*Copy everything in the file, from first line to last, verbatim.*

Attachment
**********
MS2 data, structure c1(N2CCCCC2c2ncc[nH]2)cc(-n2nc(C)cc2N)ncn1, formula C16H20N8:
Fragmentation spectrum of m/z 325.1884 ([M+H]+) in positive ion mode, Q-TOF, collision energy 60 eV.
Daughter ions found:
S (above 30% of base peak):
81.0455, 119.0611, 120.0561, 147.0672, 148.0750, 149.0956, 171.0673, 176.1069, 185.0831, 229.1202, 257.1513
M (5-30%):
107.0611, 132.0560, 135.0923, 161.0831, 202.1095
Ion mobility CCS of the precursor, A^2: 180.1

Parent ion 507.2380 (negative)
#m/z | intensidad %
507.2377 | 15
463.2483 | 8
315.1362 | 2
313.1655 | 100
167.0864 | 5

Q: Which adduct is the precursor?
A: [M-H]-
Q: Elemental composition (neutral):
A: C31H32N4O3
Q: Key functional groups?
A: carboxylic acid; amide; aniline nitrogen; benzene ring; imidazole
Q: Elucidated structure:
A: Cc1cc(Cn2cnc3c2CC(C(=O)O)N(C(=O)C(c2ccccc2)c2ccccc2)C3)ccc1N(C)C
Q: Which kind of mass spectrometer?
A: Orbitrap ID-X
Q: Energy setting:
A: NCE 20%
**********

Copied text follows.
MS2 data, structure c1(N2CCCCC2c2ncc[nH]2)cc(-n2nc(C)cc2N)ncn1, formula C16H20N8:
Fragmentation spectrum of m/z 325.1884 ([M+H]+) in positive ion mode, Q-TOF, collision energy 60 eV.
Daughter ions found:
S (above 30% of base peak):
81.0455, 119.0611, 120.0561, 147.0672, 148.0750, 149.0956, 171.0673, 176.1069, 185.0831, 229.1202, 257.1513
M (5-30%):
107.0611, 132.0560, 135.0923, 161.0831, 202.1095
Ion mobility CCS of the precursor, A^2: 180.1

Parent ion 507.2380 (negative)
#m/z | intensidad %
507.2377 | 15
463.2483 | 8
315.1362 | 2
313.1655 | 100
167.0864 | 5

Q: Which adduct is the precursor?
A: [M-H]-
Q: Elemental composition (neutral):
A: C31H32N4O3
Q: Key functional groups?
A: carboxylic acid; amide; aniline nitrogen; benzene ring; imidazole
Q: Elucidated structure:
A: Cc1cc(Cn2cnc3c2CC(C(=O)O)N(C(=O)C(c2ccccc2)c2ccccc2)C3)ccc1N(C)C
Q: Which kind of mass spectrometer?
A: Orbitrap ID-X
Q: Energy setting:
A: NCE 20%